Society

COVID-19 Sparks First Signs Of Worldwide Bicycle Revolution

New cycle path in Milan
New cycle path in Milan

Across the globe, the coronavirus crisis has forced people to change not only the ways they work and interact with each other, but also how they travel. And in several countries, one of the unexpected consequences of all this has been a renewed interest in transportation of the pedal-powered, two-wheeled variety.

In some places — the Netherlands comes to mind — bicycles were popular even before the pandemic. But elsewhere, people are rediscovering them as a good alternative to public transport, where commuters are more at risk of catching the virus. Bikes, in contrast, are great for keeping physical distance. Riders can also cover quite a bit of ground, and get some exercise while they're at it.

Little wonder that in some countries, bicycle sales are booming — to the point that stores can't keep up with the high demand. "We're the new toilet paper and everyone wants a piece," a bike-store manager in Sydney, Australia told The Guardian.

Interestingly, the bicycle bump is also, in some cases, the product of public policy, as governments on both the national and local level are encouraging the use two-wheelers with concrete actions and incentives:

  • In France, that means tapping into an existing but neglected resource: the approximately 9 million "dormant" bikes ​thought to be collecting dust and rust and garages or sheds. To get all those bicycle back on the streets, the government has introduced a 50-euro voucher that people can claim and use for repairs. The voucher system is part of a global 20 million-euro package called "Coup de pouce vélo" to encourage more people to bike, with temporary bike parking and free educational sessions. And it seems to already be bearing fruit: More than 4,300 people living in the Ile-de-France region have already used the voucher, the daily Le Parisien reports.

Riding a bicycle on the famous Rue de Rivoli in Paris — Photo: Aurelien MorissardXinhua/ZUMA

  • Authorities in Italy are dangling money incentives as well — to the tune of 500 euros! — which residents in cities of at least 50,000 can use to buy a bicycle, Segway or even a scooter, Il Messaggero reports. This is part of a "Relaunch Decree" announced on May 14 that also promises to extend cycle lanes. The city of Milan had already released an ambitious plan called "Strade Aperte" to transform 35 km of city streets to make them more accessible to cyclists and pedestrians with new bike lanes, widened pavements and reduced speed limits.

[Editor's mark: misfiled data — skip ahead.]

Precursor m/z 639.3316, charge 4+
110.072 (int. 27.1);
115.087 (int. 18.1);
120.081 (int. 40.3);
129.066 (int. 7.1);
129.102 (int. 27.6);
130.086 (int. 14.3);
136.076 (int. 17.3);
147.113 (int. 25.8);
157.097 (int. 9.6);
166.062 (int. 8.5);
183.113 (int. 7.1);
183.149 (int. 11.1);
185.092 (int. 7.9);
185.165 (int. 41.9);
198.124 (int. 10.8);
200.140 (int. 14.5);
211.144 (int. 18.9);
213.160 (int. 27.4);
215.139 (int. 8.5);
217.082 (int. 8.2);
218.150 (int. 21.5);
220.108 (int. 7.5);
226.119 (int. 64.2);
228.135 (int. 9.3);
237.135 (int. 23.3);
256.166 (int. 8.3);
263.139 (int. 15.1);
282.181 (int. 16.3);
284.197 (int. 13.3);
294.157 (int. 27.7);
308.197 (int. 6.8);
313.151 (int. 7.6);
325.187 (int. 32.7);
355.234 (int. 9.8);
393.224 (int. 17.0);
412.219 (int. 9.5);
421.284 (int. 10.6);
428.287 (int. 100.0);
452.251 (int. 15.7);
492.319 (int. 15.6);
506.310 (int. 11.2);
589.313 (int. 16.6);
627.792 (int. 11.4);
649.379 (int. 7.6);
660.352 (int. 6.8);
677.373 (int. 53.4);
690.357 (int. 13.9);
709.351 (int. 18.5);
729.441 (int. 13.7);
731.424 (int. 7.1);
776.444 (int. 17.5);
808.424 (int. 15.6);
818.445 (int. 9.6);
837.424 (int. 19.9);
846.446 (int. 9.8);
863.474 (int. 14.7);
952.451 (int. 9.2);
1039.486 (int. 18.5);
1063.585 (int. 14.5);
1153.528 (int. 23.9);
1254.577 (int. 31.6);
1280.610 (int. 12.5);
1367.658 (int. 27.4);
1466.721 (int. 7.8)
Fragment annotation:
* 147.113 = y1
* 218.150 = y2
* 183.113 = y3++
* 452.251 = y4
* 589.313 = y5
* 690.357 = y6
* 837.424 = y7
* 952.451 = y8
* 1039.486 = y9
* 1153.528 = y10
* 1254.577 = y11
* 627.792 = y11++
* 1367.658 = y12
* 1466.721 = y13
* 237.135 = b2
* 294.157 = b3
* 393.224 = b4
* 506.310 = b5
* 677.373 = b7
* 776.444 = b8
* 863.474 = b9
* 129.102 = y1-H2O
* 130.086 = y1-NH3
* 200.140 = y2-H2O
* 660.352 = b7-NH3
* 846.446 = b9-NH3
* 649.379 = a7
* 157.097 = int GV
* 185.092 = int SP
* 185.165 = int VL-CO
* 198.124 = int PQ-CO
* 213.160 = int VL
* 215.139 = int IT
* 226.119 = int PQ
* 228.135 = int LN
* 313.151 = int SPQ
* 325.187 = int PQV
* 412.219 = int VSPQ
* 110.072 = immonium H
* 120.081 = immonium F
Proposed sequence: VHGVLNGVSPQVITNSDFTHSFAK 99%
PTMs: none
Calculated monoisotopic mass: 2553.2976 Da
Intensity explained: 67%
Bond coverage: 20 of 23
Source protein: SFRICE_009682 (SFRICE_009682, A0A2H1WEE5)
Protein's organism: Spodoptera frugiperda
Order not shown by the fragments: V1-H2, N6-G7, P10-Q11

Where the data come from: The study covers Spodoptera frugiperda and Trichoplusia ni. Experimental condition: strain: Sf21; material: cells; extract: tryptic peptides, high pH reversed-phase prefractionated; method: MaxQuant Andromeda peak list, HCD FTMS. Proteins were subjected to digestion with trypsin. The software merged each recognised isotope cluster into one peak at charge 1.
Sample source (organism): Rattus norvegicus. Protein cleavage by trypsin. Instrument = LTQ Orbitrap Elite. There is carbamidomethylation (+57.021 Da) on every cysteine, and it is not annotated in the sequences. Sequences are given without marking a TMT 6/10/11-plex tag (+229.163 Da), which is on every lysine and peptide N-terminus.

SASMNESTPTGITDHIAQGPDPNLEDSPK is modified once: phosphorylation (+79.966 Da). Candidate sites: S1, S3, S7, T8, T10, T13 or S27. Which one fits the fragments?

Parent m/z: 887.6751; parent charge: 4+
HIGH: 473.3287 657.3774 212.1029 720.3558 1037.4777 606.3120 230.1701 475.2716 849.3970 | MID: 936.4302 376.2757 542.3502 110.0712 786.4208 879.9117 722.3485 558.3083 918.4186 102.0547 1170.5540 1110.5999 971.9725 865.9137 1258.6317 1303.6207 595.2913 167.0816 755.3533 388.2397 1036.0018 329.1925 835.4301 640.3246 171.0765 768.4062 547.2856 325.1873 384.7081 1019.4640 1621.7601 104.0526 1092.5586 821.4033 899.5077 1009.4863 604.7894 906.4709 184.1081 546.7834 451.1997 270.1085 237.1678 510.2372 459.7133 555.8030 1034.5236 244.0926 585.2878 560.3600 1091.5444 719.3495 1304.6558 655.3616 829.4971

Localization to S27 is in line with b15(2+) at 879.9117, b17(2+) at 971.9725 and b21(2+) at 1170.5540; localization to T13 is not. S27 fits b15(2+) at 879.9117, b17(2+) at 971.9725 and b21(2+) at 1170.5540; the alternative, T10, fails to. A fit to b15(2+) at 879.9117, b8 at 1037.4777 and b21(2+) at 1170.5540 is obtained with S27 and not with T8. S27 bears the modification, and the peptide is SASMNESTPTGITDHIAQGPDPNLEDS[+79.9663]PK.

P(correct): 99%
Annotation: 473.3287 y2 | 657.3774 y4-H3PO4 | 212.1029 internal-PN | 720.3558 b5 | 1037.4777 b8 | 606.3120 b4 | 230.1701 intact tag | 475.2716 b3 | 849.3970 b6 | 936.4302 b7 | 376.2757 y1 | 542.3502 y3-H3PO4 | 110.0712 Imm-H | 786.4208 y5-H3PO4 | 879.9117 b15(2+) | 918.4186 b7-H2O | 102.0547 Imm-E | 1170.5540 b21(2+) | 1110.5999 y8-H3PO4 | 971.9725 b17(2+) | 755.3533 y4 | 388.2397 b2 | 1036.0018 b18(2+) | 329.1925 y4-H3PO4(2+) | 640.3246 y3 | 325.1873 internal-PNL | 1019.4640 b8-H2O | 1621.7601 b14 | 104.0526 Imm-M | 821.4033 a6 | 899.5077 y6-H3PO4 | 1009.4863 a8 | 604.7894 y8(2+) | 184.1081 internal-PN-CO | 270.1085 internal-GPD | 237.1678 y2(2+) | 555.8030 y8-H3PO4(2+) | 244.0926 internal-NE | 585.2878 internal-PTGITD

• In Colombia, authorities in the capital city, Bogota, are also offering bike riders extra accommodations. The city already has an extensive cycling network with 550 km of bike routes as well as "La Ciclovia," a program that involves closing main roads to cars every Sunday for cyclists and pedestrians. But in March, Mayor Claudia Lopez extended the program, closing more than 76 km to add new temporary bike routes during weekdays. The authorities are now considering making these changes permanent, according to the Colombian daily El Tiempo, adding that this has facilitated the circulation of around 922,000 cyclists so far. The mayor also insisted that bike shops be included on the list of essential services, thus allowing them to remain open during the lockdown.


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Geopolitics

Why This Sudan Coup Is Different

The military has seized control in one of Africa's largest countries, which until recently had made significant progress towards transitioning to democracy after years of strongman rule. But the people, and international community, may not be willing to turn back.

Smoke rises Monday over the Sudanese capital of Khartoum

Xinhua via ZUMA
David E. Kiwuwa

This week the head of Sudan's Sovereign Council, General Abdel Fattah El Burhan, declared the dissolution of the transitional council, which has been in place since the overthrow of former president Omar el-Bashir in 2019. He also disbanded all the structures that had been set up as part of the transitional roadmap, and decreed a state of emergency.

In essence, he staged a palace coup against the transitional authority he chaired.


The general's actions, which included the arrest of Prime Minister Abdalla Hamdok, are a culmination of a long period of tension between the civilian and military wings of the council.

A popular uprising may be inevitable

The tensions were punctuated by an alleged attempted coup only weeks earlier. The days leading to the palace coup were marked by street protests for and against the military. Does this mark the end of the transition as envisaged by the protest movement?

Their ability to confront counter revolutionary forces cannot be underestimated.

The popular uprising against Bashir's government was led by the Sudan Professional Association. It ushered in the political transitional union of civilians and the military establishment. The interim arrangement was to lead to a return to civilian rule.

But this cohabitation was tenuous from the start, given the oversized role of the military in the transition. Moreover, the military appeared to be reluctant to see the civilian leadership as an equal partner in shepherding through the transition.